Brookhaven Nanoscience and Nanomaterials

The study of nanomaterials—materials on the scale of a nanometer, or a billionth of a meter—is a burgeoning area of study in physics, as well as materials science, chemistry, and biology. This research is an important because many physical and chemical properties of a material change dramatically at the nanoscale. At Brookhaven, physicists collaborate with materials scientists, biologists, and chemists on various nanomaterial research projects.

One object under study is the carbon nanotube, a cylindrical carbon structure that is typically a few nanometers wide and can be up to millions of nanometers long. Carbon nanotubes possess exceptional electric and structural properties for their size, making them attractive for many applications. Now, Brookhaven scientists have found one more interesting property: A single nanotube can emit infrared light when a voltage is applied across it, which makes it the world’s first electrically controllable light emitter. This research is ongoing, and the scientists hope to find a way to make the nanotube emit visible light.

Physicists and other scientists at Brookhaven are also studying nanotubes made of materials other than carbon, such as the boron-nitrogen compound boron nitride, which may even have advantages over carbon. For example, boron nitride nanotubes are always insulators, while carbon nanotubes may display a less predictable mixture of metallic, semi-metallic, and semi-conducting properties. The scientists will look at the properties of boron nitride nanotubes and investigate if they can also emit light.

Another collaborative project is the study of “nanotoxicity,” which involves the reaction of cells to nanomaterials. For example, the scientists want to know if carbon nanotubes can penetrate, affect, and alter cell membranes, and if this ability depends on whether the tubes are “functionalized”—sheathed with another material to change their chemical make-up and function. They developed a model system for studying nanotoxicity using a variety of human cells. Their results show that biological cells respond selectively to proteins attached to the purified carbon nanotubes, and not to the nanotubes themselves.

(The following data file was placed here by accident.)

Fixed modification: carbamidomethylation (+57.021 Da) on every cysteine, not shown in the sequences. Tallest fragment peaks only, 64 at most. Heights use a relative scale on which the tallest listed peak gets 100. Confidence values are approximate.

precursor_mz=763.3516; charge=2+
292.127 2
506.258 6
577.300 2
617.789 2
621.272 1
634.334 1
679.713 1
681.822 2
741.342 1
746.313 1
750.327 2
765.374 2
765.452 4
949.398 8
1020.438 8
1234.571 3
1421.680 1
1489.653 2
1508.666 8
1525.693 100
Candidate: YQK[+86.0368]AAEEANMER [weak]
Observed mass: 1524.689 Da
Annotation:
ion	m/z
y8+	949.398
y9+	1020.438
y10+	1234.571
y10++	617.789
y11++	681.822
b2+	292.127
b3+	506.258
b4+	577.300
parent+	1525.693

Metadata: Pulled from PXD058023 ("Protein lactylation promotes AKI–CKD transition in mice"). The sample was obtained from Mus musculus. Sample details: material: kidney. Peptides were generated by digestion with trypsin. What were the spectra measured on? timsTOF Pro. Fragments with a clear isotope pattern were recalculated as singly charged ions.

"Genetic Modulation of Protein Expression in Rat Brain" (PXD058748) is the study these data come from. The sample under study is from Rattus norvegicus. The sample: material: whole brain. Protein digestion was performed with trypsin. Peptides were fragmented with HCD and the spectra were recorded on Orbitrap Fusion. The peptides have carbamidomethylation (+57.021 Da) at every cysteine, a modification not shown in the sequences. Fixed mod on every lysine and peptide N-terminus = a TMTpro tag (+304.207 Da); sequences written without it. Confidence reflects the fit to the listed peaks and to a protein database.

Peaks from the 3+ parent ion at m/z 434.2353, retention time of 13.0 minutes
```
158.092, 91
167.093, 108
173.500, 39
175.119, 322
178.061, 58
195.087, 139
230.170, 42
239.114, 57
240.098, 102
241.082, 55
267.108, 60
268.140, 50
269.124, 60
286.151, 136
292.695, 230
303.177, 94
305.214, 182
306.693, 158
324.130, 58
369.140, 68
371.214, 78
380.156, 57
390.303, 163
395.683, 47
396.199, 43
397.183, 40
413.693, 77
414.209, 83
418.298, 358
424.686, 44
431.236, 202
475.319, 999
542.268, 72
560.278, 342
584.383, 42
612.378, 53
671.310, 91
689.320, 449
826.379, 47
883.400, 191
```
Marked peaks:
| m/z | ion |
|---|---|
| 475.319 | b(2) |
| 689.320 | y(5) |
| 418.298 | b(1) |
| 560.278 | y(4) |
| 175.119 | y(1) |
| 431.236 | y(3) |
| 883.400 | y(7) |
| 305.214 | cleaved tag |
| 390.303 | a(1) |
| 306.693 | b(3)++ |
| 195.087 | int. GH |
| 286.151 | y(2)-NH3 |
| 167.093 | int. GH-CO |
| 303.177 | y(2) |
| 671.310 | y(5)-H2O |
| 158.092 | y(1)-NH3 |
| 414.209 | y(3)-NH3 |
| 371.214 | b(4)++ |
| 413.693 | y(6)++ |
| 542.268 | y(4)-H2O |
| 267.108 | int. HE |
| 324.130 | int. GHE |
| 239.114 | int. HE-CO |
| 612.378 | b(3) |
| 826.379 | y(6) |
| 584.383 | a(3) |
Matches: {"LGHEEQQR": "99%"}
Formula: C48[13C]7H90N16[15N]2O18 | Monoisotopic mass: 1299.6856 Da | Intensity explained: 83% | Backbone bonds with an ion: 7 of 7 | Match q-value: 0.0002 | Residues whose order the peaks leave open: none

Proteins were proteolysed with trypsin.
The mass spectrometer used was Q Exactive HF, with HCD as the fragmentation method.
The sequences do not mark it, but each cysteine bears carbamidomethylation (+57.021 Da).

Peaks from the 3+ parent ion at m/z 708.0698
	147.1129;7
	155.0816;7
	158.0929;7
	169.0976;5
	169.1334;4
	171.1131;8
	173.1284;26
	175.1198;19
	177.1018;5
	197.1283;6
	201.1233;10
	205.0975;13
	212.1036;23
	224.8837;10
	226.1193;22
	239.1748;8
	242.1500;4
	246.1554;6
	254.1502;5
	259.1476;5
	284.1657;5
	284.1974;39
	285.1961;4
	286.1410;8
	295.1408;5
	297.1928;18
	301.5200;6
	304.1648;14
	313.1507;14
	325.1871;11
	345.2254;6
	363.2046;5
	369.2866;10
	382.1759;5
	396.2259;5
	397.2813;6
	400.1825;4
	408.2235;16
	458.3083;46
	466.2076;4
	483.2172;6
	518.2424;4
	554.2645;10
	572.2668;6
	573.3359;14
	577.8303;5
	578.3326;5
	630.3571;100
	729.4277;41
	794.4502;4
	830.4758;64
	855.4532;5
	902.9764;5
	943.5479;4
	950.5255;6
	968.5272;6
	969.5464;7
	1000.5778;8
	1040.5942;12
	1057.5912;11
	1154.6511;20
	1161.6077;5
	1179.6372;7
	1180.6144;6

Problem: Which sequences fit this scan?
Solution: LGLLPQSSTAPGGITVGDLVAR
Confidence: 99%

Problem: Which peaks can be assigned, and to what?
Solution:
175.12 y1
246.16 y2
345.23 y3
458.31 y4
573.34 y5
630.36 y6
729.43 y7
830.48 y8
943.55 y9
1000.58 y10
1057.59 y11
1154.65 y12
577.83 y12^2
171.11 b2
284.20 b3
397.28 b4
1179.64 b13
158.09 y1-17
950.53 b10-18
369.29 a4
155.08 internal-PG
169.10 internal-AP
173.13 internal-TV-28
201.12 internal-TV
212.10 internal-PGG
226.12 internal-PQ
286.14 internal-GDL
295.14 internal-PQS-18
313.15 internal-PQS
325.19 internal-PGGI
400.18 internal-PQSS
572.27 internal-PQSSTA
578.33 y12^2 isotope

Additionally, physicists at the Lab are working with biologists to study the behavior of water at the nanoscale, such as the water that exists in cells -- that is, molecular chains, called water wires, and extremely thin layers. Water wires are responsible for proton transport across cell membranes, which is a key step in cell energy production. To produce and study them, the researchers use a class of minerals called zeolites, which contain pores that neatly house a line of single water molecules, like tennis balls in a canister. Their work may lead to new information on nanoscale water, which scientists know little about.

The project has expanded to include Brookhaven chemists, who are interested in forcing gases, such as argon or krypton, in to the zeolite pores with the water. This creates very unusual gas-water structures, and allows the scientists to study the interactions between gas and water at a very small scale.

Research on nanoscale physics and nanomaterials will continue and grow at Brookhaven’s upcoming nanoscience research facility, the Center for Functional Nanomaterials (CFN). The CFN will be a hub for cutting-edge nanoscience studies, and will focus on three key areas: nanocatalysis, the speeding up of chemical reactions using nanomaterials; biological and soft nanomaterials; and nanoelectronic materials, which are expected to lead to miniaturized electronic devices, ultrafast computer chips, and other advances in electronics. Moreover, these studies will further one main goal of the CFN: to help solve the country’s energy problems by researching practical alternatives to fossil fuels, such as hydrogen-based energy production and solar energy.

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Last Modified: October 2, 2012